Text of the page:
Exactly. They've got the Grand Wizard of the fucking Klan out there. He's "alt-right" now? I don't fucking think so. They're gonna deny that lynchings happened next, the same way they deny the Holocaust. This shit didn't happen? I'm afraid to tell you, it fucking did, and it's gonna happen again soon if people don't wise up to this shit. It's really scary. I think you have to fucking acknowledge it because a lot of people who are in opposition to the fascists are just taking it for granted that we can take them on and win. But it's getting fucking serious.
These are people who have a very simplistic outlook on life. I'm not trying to be a patronizing prick — I didn't go to university. I just grew up and saw things with my own fucking eyes. But people seem to think they have some kind of intelligent viewpoint by saying that people who oppose fascism are brainwashed. I mean, come on. Wake up. They say, "Call me a racist if you like, but I support President Trump." Well, why would you say, "Call me a racist" in the first place? I'm not gonna call someone a racist unless I think they are a racist. But if you have nothing negative to say about the alt-right but plenty to say about the opposition to the alt-right, then it would suggest to me that you are a sympathizer. It's quite sad because things are going to get tough between people who you thought were friends. I mean, I can't have friends with that mentality. No way.
YOU'VE HAD A LOT OF EXPERIENCE IN DEALING WITH NEO-NAZIS, HAVEN'T YOU?
When I was growing up I was getting death threats off these cunts. My mum was getting death threats. I don't forget things like that. I was a skinhead when I was 12, 13, 14 — an extremely anti-racist skinhead. I was a vegan skinhead into Crass! [Laughs] I dressed in the Sixties style with the button-down shirts, but I listened to anarcho-punk. It was a strange combination, obviously. After getting into two-tone and reggae and ska, I got into the skinhead image, but I was into hardcore punk, at the same time. But I grew out of that image because I just didn't want to be associated with the dicks that were giving skinheads a bad name. Because not all skinheads are bad, you know? There's boneheads and there's skinheads — and there's a big difference. The boneheads are the racist fucking idiots, and those fuckers turned on me — bad — when I became more crusty and stuff.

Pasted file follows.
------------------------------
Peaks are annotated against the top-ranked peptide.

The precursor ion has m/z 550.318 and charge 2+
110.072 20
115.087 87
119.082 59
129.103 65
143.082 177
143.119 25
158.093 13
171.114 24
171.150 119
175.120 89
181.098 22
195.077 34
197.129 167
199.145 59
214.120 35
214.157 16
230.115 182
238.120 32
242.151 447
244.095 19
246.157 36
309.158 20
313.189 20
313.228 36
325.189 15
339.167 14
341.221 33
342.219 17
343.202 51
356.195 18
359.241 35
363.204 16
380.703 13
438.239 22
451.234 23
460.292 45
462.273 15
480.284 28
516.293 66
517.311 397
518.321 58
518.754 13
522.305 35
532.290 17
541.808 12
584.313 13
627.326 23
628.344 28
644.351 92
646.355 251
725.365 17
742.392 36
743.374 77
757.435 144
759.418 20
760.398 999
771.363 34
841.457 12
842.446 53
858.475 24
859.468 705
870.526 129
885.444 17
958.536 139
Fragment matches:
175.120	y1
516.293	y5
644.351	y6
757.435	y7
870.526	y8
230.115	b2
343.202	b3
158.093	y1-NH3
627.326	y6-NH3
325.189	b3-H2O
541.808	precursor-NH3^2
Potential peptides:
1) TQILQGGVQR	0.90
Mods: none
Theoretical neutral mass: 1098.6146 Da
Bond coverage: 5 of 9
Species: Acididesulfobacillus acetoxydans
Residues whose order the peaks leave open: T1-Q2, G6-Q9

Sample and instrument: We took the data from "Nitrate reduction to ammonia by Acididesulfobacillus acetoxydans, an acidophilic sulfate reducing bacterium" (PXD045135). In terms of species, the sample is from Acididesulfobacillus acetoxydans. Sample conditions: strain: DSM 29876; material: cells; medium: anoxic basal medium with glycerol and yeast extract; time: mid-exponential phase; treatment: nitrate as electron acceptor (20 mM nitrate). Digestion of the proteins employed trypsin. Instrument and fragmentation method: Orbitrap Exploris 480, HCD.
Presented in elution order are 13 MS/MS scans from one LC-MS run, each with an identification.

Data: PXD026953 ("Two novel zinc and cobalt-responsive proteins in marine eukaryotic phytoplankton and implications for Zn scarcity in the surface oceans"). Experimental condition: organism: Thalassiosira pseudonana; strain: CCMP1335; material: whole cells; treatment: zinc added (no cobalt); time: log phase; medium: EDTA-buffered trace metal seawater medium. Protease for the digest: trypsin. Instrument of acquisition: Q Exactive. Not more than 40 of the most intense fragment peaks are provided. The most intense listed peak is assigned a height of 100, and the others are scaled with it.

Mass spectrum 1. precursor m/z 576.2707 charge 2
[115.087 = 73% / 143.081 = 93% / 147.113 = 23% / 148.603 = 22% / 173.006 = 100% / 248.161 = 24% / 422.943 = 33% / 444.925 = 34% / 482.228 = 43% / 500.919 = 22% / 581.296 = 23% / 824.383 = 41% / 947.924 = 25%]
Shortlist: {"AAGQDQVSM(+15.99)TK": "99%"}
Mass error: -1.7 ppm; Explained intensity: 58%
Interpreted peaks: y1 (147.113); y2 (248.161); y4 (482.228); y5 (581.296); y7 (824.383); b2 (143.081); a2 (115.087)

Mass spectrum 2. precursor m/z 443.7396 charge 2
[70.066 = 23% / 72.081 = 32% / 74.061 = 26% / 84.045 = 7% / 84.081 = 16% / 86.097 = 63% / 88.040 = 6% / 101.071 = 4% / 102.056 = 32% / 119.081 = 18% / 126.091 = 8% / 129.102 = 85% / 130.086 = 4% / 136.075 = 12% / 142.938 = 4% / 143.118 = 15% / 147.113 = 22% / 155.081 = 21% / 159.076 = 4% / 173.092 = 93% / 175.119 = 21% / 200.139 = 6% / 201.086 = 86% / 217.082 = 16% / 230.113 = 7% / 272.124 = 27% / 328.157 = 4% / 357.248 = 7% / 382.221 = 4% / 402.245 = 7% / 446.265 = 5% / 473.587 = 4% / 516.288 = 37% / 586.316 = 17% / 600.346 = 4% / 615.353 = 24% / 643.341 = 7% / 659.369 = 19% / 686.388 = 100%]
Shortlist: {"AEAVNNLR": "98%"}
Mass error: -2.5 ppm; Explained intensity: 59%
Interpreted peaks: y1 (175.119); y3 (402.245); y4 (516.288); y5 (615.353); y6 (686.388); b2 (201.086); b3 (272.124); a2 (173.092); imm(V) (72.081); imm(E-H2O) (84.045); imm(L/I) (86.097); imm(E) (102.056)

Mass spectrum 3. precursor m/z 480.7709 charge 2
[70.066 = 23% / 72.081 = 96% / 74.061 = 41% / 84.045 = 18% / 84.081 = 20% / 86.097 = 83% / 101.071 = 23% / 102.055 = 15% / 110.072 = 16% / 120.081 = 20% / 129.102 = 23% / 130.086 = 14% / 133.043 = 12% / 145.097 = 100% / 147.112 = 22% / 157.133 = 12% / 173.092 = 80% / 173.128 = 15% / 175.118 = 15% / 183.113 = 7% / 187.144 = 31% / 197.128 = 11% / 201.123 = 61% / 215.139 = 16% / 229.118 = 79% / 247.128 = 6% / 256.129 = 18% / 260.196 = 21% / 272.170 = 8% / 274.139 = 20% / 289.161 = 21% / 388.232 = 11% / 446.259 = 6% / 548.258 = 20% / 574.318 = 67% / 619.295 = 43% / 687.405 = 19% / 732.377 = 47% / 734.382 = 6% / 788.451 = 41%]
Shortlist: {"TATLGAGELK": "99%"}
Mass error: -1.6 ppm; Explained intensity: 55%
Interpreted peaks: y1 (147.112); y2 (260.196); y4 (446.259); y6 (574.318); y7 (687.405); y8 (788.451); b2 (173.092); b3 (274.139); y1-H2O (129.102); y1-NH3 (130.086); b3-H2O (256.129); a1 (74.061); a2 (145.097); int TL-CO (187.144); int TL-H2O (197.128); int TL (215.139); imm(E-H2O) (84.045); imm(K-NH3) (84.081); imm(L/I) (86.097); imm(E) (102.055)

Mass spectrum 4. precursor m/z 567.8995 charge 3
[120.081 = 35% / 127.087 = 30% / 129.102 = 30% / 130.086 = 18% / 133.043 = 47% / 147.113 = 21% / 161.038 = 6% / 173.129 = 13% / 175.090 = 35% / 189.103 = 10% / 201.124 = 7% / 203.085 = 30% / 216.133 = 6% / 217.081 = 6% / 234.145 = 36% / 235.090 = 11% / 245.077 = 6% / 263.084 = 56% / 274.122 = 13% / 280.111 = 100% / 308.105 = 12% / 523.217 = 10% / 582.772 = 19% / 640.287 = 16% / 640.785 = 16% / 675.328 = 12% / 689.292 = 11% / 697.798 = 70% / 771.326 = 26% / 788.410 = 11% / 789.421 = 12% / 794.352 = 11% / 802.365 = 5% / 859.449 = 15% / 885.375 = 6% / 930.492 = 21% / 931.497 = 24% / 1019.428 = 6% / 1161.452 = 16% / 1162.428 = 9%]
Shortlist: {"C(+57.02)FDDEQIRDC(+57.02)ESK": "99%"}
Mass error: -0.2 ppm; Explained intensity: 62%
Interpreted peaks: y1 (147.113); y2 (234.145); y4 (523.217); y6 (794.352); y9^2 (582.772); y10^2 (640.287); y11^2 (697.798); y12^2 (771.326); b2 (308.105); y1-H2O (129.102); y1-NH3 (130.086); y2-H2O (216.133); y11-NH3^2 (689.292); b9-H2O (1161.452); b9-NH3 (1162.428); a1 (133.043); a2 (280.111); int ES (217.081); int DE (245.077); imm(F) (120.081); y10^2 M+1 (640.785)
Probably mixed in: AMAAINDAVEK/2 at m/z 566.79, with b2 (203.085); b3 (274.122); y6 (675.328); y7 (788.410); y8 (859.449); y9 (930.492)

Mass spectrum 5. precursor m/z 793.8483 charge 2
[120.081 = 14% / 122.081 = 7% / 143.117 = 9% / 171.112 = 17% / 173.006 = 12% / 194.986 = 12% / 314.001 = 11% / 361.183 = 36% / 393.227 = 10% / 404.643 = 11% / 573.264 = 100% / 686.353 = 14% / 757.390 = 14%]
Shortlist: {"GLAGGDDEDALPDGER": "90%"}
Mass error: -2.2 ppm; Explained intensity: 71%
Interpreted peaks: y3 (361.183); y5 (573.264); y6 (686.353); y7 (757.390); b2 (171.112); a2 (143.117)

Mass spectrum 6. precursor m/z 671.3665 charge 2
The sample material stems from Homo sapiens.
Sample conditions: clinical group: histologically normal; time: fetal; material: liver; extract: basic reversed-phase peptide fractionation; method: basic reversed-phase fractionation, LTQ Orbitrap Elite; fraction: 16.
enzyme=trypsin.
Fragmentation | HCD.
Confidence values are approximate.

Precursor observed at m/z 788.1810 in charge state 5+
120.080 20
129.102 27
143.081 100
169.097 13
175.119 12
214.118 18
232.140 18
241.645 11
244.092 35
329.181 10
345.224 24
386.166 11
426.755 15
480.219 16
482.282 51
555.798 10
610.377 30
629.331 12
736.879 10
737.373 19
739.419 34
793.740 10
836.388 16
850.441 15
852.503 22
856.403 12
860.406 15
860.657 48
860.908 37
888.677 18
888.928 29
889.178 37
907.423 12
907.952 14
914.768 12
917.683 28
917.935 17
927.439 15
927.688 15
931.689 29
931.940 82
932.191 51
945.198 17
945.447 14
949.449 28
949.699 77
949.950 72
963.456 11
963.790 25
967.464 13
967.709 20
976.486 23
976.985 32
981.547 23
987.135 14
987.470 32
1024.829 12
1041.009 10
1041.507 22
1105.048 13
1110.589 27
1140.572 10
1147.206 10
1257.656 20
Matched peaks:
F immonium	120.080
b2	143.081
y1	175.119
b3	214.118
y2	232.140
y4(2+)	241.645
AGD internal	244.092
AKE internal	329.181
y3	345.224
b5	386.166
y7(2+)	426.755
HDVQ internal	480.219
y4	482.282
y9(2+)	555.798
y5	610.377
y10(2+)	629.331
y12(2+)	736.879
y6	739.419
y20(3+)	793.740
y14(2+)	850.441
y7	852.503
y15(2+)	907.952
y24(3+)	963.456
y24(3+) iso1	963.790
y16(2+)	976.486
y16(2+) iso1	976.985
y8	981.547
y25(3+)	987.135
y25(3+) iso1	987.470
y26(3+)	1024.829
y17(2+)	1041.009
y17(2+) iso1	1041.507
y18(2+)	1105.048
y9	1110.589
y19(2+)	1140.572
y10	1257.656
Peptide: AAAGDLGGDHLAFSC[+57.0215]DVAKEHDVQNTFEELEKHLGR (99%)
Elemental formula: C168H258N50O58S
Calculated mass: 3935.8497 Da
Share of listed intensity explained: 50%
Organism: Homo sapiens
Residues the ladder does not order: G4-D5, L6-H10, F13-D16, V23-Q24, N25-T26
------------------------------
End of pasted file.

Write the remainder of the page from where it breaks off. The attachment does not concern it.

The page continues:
WHAT SPECIFICALLY PROVOKED THEM?
I used to do a fanzine, and I published an article about the [far right] British Nationalist Party, which was a newly formed political party at that time. A friend of mine wrote the piece, and I was gonna print it in my fanzine. They heard it was going to be printed so they started phoning up my mum and giving her death threats. They told her they were waiting around her flat and the next time I was around I was gonna get fucking stabbed and stuff like this. So I went 'round to her flat one afternoon when the phone rang. I picked it up and someone goes, "Is that Lee Dorrian?" I knew exactly who it was — I recognized his voice right way, but he denied that it was him. [Laughs] It was a guy I stood up for in court for when I was, like, 15 because he assaulted a policeman and I stood in his defense.
About a year after the death threats, I went to this party and a load of these boneheads were in the fucking lounge. I walked in, and they all did a Nazi salute. By this time, I had written on the back of my jacket: "Fuck your nationality: Make home brew, not war." [Laughs] So they hated me even more for that. Meanwhile, one guy put on "White Power" by Skrewdriver just to wind me up. So I went up to these boneheads one by one and squared up to each and every one of them. They didn't have the balls to stand up and hit me, but a year before they were giving me and my mother death threats. So fuck this shit.
ANOTHER TIME YOU WERE BEATEN UP BECAUSE YOUR ATTACKERS THOUGHT YOU WERE A RACIST SKINHEAD ...